President Shimon Peres has concluded the round of talks to determine which party leader he will task with forming the new government. But while Kadima has declared it plans to sit in the opposition, the Likud is still trying to win them over.
"In light of the scope of the challenges Israel faces – Iran, terrorism, the economic crisis and unemployment – a broad unity government is a must," Likud Chairman Benjamin Netanyahu said on Thursday evening.
His statement came hours after Kadima Chairwoman Tzipi Livni informed her supporters she intends to lead to the party to the opposition rather than join an 'extremist' right-wing coalition.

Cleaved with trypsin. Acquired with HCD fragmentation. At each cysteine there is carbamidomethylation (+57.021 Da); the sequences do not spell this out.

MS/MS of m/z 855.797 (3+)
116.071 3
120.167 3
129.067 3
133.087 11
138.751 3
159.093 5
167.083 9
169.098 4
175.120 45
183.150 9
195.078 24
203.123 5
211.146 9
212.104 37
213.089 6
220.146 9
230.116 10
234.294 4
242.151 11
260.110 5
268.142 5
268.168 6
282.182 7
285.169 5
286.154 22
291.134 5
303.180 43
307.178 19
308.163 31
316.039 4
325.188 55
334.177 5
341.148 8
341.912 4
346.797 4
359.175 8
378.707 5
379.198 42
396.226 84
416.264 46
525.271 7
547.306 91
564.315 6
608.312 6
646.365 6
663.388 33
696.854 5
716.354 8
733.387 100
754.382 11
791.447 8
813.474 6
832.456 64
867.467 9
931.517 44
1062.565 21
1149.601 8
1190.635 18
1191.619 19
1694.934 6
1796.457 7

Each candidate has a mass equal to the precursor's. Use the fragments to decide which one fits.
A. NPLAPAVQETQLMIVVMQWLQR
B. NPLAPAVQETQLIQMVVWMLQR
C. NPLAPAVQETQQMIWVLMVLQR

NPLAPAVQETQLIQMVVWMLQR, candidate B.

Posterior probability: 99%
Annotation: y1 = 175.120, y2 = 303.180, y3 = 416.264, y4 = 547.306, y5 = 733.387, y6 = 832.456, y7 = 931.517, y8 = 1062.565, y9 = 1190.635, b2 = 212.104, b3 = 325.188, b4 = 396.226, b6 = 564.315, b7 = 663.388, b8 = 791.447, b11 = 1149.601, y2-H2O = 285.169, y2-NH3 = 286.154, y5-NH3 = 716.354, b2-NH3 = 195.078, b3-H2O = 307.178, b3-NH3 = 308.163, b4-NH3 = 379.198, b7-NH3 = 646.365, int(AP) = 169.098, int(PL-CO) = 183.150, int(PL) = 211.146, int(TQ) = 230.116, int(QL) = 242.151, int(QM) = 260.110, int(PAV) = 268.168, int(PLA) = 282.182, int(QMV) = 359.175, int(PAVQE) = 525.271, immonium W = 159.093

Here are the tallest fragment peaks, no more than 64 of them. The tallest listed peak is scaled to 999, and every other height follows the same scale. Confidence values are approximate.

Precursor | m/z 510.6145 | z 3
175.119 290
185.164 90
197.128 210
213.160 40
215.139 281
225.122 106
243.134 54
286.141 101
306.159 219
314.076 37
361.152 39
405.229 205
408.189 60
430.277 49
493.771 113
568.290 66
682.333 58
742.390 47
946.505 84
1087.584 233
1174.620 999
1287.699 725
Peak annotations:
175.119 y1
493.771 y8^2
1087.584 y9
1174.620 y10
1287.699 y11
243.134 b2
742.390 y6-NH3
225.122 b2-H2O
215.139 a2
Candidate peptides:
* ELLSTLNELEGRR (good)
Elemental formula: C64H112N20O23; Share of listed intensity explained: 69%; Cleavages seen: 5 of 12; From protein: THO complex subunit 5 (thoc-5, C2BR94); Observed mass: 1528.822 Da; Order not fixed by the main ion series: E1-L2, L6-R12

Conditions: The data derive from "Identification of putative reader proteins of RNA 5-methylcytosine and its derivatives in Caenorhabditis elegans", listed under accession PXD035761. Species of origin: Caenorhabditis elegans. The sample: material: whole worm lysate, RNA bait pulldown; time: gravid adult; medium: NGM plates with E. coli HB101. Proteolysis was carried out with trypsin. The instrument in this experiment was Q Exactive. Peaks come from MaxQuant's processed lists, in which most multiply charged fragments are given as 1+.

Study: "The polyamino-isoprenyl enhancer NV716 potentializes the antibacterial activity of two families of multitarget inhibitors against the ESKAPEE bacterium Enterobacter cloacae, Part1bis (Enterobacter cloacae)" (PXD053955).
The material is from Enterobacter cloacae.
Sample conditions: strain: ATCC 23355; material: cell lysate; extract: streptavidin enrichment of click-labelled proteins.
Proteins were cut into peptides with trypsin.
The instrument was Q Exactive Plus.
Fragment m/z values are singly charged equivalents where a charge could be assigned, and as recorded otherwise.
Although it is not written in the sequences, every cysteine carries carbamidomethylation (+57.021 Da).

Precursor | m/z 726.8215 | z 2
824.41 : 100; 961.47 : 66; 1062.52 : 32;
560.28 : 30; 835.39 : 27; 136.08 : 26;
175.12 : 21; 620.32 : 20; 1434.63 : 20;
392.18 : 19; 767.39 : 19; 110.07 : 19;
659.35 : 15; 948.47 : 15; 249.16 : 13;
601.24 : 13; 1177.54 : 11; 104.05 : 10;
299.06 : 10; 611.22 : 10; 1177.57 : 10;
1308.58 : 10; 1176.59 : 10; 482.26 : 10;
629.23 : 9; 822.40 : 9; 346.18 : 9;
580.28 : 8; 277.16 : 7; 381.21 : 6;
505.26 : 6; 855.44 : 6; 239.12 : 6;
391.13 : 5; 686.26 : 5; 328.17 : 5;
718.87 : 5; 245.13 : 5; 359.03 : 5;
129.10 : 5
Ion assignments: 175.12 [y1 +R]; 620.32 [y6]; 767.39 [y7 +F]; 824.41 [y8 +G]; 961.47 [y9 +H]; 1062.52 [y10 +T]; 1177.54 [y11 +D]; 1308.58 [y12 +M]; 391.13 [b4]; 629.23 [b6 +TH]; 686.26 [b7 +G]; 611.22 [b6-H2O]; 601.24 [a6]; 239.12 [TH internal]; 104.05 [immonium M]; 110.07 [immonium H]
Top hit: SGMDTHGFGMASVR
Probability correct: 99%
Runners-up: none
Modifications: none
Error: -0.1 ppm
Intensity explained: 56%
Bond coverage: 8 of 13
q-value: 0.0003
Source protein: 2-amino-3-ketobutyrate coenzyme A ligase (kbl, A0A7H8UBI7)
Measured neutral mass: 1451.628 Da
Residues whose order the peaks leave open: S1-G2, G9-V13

The Likud responded, saying that "immediately after President Peres tasks Likud Chairman Netanyahu with forming the government, (Netanyahu) will call on Kadima Chairwoman Livni and Labor Chairman Barak to join a broad unity government under his leadership."
With the culmination of the round of talks with Peres, the score stands markedly in Netanyahu's favor with 65 endorsements (from the Likud, Yisrael Beitenu, Shas, United Torah Judaism, the National Union and
Habayit Hayehudi). Meanwhile Livni garnered the support of the 28 members of her own party. Labor, Meretz and the Arab parties chose not to recommend any candidate to Peres.
As a significant number of parties, from both sides of the political spectrum, asked Peres to work towards securing a national unity government, the president has summoned Netanyahu to his office for a private meeting on Friday morning at 10:00, and Livni at 11:30. He intends to stress to both of them the importance of the matter.
Peres is expected to announce his decision by Sunday.